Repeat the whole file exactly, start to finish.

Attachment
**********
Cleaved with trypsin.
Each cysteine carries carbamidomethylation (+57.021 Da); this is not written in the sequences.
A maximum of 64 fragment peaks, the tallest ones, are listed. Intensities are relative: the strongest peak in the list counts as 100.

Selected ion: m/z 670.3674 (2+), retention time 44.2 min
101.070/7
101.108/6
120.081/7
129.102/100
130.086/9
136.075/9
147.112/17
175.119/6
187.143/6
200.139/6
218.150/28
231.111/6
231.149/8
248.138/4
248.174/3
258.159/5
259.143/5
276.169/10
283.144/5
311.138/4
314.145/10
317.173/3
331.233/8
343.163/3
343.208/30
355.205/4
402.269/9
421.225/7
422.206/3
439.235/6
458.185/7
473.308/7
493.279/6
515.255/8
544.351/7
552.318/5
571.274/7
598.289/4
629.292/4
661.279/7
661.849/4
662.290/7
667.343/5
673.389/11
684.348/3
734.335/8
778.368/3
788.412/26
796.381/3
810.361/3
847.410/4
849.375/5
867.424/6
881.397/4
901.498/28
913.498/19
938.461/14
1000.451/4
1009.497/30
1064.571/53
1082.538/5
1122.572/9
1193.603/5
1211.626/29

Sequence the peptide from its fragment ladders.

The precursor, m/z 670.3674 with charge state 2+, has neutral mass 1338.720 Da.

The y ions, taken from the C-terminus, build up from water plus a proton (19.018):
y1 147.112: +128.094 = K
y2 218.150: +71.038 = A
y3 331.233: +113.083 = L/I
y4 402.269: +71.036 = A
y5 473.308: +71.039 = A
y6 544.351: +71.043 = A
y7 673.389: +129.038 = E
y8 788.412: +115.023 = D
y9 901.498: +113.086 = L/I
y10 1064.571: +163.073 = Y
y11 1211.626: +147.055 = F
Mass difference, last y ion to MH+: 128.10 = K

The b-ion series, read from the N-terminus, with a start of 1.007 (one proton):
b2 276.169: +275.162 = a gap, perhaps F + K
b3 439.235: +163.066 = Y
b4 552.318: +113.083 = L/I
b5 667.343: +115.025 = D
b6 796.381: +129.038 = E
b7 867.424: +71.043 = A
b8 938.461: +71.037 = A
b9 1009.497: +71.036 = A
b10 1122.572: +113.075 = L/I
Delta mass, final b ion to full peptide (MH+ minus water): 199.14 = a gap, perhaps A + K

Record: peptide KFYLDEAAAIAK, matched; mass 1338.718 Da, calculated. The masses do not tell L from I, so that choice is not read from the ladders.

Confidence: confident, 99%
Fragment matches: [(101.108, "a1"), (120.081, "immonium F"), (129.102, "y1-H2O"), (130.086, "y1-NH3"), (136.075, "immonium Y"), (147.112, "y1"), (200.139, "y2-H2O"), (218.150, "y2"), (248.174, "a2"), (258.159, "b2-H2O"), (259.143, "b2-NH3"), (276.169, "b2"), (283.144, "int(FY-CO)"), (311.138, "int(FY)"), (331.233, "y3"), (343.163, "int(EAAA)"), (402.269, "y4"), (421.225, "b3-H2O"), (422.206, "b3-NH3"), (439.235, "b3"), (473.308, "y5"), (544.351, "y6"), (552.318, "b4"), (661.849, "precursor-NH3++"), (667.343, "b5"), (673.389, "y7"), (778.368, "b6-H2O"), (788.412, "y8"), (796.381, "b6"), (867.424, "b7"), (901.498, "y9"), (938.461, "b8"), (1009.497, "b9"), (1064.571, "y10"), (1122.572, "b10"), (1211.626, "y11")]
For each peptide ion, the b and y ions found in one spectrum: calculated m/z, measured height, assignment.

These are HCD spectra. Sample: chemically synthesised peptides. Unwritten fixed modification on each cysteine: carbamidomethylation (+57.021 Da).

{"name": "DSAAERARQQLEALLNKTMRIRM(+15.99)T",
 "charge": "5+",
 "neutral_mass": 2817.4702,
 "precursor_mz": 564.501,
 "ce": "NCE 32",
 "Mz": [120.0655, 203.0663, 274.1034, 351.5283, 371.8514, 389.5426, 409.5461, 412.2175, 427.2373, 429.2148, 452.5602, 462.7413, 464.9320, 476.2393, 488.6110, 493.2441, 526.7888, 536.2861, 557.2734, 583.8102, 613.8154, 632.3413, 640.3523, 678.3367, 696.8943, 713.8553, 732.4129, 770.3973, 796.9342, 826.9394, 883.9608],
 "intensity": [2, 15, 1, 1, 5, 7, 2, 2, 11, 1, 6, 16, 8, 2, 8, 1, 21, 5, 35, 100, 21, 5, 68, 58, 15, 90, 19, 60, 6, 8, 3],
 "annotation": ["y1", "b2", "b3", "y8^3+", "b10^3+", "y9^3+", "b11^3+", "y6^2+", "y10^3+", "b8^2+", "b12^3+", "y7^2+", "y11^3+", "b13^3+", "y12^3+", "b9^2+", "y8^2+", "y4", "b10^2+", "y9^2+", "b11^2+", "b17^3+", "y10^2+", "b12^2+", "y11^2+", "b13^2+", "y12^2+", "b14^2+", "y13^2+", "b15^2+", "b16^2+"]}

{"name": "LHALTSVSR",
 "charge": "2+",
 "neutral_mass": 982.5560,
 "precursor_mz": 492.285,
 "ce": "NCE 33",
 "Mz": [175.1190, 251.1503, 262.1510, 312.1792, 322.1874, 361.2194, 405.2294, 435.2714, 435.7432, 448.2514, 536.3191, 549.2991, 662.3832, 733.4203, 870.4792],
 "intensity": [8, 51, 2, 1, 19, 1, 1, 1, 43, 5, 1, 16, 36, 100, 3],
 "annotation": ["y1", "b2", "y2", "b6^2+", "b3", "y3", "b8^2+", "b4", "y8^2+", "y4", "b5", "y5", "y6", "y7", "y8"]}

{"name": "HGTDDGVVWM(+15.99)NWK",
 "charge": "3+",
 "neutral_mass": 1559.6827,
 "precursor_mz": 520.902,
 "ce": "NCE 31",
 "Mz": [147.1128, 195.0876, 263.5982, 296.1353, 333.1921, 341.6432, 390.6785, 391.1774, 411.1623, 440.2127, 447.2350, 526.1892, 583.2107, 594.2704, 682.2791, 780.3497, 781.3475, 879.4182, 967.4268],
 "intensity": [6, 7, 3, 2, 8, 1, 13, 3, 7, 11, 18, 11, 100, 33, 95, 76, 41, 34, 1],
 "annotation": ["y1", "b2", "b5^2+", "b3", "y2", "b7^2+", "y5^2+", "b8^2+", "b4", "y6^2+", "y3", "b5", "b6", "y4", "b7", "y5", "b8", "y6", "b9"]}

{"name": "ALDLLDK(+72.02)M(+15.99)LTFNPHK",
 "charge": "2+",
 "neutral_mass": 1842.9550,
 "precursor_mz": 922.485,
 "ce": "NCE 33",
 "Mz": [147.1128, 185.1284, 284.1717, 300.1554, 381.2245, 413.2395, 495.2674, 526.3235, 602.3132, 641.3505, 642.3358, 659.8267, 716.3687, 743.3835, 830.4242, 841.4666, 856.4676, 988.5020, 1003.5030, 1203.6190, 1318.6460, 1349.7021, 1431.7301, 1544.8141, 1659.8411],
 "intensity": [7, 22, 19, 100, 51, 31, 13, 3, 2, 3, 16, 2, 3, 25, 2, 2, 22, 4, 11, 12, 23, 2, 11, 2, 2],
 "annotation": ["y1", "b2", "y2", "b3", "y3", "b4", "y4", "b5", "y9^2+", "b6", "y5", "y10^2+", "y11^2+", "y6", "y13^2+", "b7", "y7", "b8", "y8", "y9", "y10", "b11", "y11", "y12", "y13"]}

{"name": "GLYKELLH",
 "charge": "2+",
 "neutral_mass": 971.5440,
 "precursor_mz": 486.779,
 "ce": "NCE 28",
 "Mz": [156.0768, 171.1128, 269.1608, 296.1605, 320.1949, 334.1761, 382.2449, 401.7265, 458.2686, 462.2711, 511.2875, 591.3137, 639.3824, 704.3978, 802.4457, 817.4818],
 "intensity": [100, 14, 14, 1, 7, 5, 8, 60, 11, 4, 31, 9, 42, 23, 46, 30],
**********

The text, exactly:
Cleaved with trypsin.
Each cysteine carries carbamidomethylation (+57.021 Da); this is not written in the sequences.
A maximum of 64 fragment peaks, the tallest ones, are listed. Intensities are relative: the strongest peak in the list counts as 100.

Selected ion: m/z 670.3674 (2+), retention time 44.2 min
101.070/7
101.108/6
120.081/7
129.102/100
130.086/9
136.075/9
147.112/17
175.119/6
187.143/6
200.139/6
218.150/28
231.111/6
231.149/8
248.138/4
248.174/3
258.159/5
259.143/5
276.169/10
283.144/5
311.138/4
314.145/10
317.173/3
331.233/8
343.163/3
343.208/30
355.205/4
402.269/9
421.225/7
422.206/3
439.235/6
458.185/7
473.308/7
493.279/6
515.255/8
544.351/7
552.318/5
571.274/7
598.289/4
629.292/4
661.279/7
661.849/4
662.290/7
667.343/5
673.389/11
684.348/3
734.335/8
778.368/3
788.412/26
796.381/3
810.361/3
847.410/4
849.375/5
867.424/6
881.397/4
901.498/28
913.498/19
938.461/14
1000.451/4
1009.497/30
1064.571/53
1082.538/5
1122.572/9
1193.603/5
1211.626/29

Sequence the peptide from its fragment ladders.

The precursor, m/z 670.3674 with charge state 2+, has neutral mass 1338.720 Da.

The y ions, taken from the C-terminus, build up from water plus a proton (19.018):
y1 147.112: +128.094 = K
y2 218.150: +71.038 = A
y3 331.233: +113.083 = L/I
y4 402.269: +71.036 = A
y5 473.308: +71.039 = A
y6 544.351: +71.043 = A
y7 673.389: +129.038 = E
y8 788.412: +115.023 = D
y9 901.498: +113.086 = L/I
y10 1064.571: +163.073 = Y
y11 1211.626: +147.055 = F
Mass difference, last y ion to MH+: 128.10 = K

The b-ion series, read from the N-terminus, with a start of 1.007 (one proton):
b2 276.169: +275.162 = a gap, perhaps F + K
b3 439.235: +163.066 = Y
b4 552.318: +113.083 = L/I
b5 667.343: +115.025 = D
b6 796.381: +129.038 = E
b7 867.424: +71.043 = A
b8 938.461: +71.037 = A
b9 1009.497: +71.036 = A
b10 1122.572: +113.075 = L/I
Delta mass, final b ion to full peptide (MH+ minus water): 199.14 = a gap, perhaps A + K

Record: peptide KFYLDEAAAIAK, matched; mass 1338.718 Da, calculated. The masses do not tell L from I, so that choice is not read from the ladders.

Confidence: confident, 99%
Fragment matches: [(101.108, "a1"), (120.081, "immonium F"), (129.102, "y1-H2O"), (130.086, "y1-NH3"), (136.075, "immonium Y"), (147.112, "y1"), (200.139, "y2-H2O"), (218.150, "y2"), (248.174, "a2"), (258.159, "b2-H2O"), (259.143, "b2-NH3"), (276.169, "b2"), (283.144, "int(FY-CO)"), (311.138, "int(FY)"), (331.233, "y3"), (343.163, "int(EAAA)"), (402.269, "y4"), (421.225, "b3-H2O"), (422.206, "b3-NH3"), (439.235, "b3"), (473.308, "y5"), (544.351, "y6"), (552.318, "b4"), (661.849, "precursor-NH3++"), (667.343, "b5"), (673.389, "y7"), (778.368, "b6-H2O"), (788.412, "y8"), (796.381, "b6"), (867.424, "b7"), (901.498, "y9"), (938.461, "b8"), (1009.497, "b9"), (1064.571, "y10"), (1122.572, "b10"), (1211.626, "y11")]
For each peptide ion, the b and y ions found in one spectrum: calculated m/z, measured height, assignment.

These are HCD spectra. Sample: chemically synthesised peptides. Unwritten fixed modification on each cysteine: carbamidomethylation (+57.021 Da).

{"name": "DSAAERARQQLEALLNKTMRIRM(+15.99)T",
 "charge": "5+",
 "neutral_mass": 2817.4702,
 "precursor_mz": 564.501,
 "ce": "NCE 32",
 "Mz": [120.0655, 203.0663, 274.1034, 351.5283, 371.8514, 389.5426, 409.5461, 412.2175, 427.2373, 429.2148, 452.5602, 462.7413, 464.9320, 476.2393, 488.6110, 493.2441, 526.7888, 536.2861, 557.2734, 583.8102, 613.8154, 632.3413, 640.3523, 678.3367, 696.8943, 713.8553, 732.4129, 770.3973, 796.9342, 826.9394, 883.9608],
 "intensity": [2, 15, 1, 1, 5, 7, 2, 2, 11, 1, 6, 16, 8, 2, 8, 1, 21, 5, 35, 100, 21, 5, 68, 58, 15, 90, 19, 60, 6, 8, 3],
 "annotation": ["y1", "b2", "b3", "y8^3+", "b10^3+", "y9^3+", "b11^3+", "y6^2+", "y10^3+", "b8^2+", "b12^3+", "y7^2+", "y11^3+", "b13^3+", "y12^3+", "b9^2+", "y8^2+", "y4", "b10^2+", "y9^2+", "b11^2+", "b17^3+", "y10^2+", "b12^2+", "y11^2+", "b13^2+", "y12^2+", "b14^2+", "y13^2+", "b15^2+", "b16^2+"]}

{"name": "LHALTSVSR",
 "charge": "2+",
 "neutral_mass": 982.5560,
 "precursor_mz": 492.285,
 "ce": "NCE 33",
 "Mz": [175.1190, 251.1503, 262.1510, 312.1792, 322.1874, 361.2194, 405.2294, 435.2714, 435.7432, 448.2514, 536.3191, 549.2991, 662.3832, 733.4203, 870.4792],
 "intensity": [8, 51, 2, 1, 19, 1, 1, 1, 43, 5, 1, 16, 36, 100, 3],
 "annotation": ["y1", "b2", "y2", "b6^2+", "b3", "y3", "b8^2+", "b4", "y8^2+", "y4", "b5", "y5", "y6", "y7", "y8"]}

{"name": "HGTDDGVVWM(+15.99)NWK",
 "charge": "3+",
 "neutral_mass": 1559.6827,
 "precursor_mz": 520.902,
 "ce": "NCE 31",
 "Mz": [147.1128, 195.0876, 263.5982, 296.1353, 333.1921, 341.6432, 390.6785, 391.1774, 411.1623, 440.2127, 447.2350, 526.1892, 583.2107, 594.2704, 682.2791, 780.3497, 781.3475, 879.4182, 967.4268],
 "intensity": [6, 7, 3, 2, 8, 1, 13, 3, 7, 11, 18, 11, 100, 33, 95, 76, 41, 34, 1],
 "annotation": ["y1", "b2", "b5^2+", "b3", "y2", "b7^2+", "y5^2+", "b8^2+", "b4", "y6^2+", "y3", "b5", "b6", "y4", "b7", "y5", "b8", "y6", "b9"]}

{"name": "ALDLLDK(+72.02)M(+15.99)LTFNPHK",
 "charge": "2+",
 "neutral_mass": 1842.9550,
 "precursor_mz": 922.485,
 "ce": "NCE 33",
 "Mz": [147.1128, 185.1284, 284.1717, 300.1554, 381.2245, 413.2395, 495.2674, 526.3235, 602.3132, 641.3505, 642.3358, 659.8267, 716.3687, 743.3835, 830.4242, 841.4666, 856.4676, 988.5020, 1003.5030, 1203.6190, 1318.6460, 1349.7021, 1431.7301, 1544.8141, 1659.8411],
 "intensity": [7, 22, 19, 100, 51, 31, 13, 3, 2, 3, 16, 2, 3, 25, 2, 2, 22, 4, 11, 12, 23, 2, 11, 2, 2],
 "annotation": ["y1", "b2", "y2", "b3", "y3", "b4", "y4", "b5", "y9^2+", "b6", "y5", "y10^2+", "y11^2+", "y6", "y13^2+", "b7", "y7", "b8", "y8", "y9", "y10", "b11", "y11", "y12", "y13"]}

{"name": "GLYKELLH",
 "charge": "2+",
 "neutral_mass": 971.5440,
 "precursor_mz": 486.779,
 "ce": "NCE 28",
 "Mz": [156.0768, 171.1128, 269.1608, 296.1605, 320.1949, 334.1761, 382.2449, 401.7265, 458.2686, 462.2711, 511.2875, 591.3137, 639.3824, 704.3978, 802.4457, 817.4818],
 "intensity": [100, 14, 14, 1, 7, 5, 8, 60, 11, 4, 31, 9, 42, 23, 46, 30],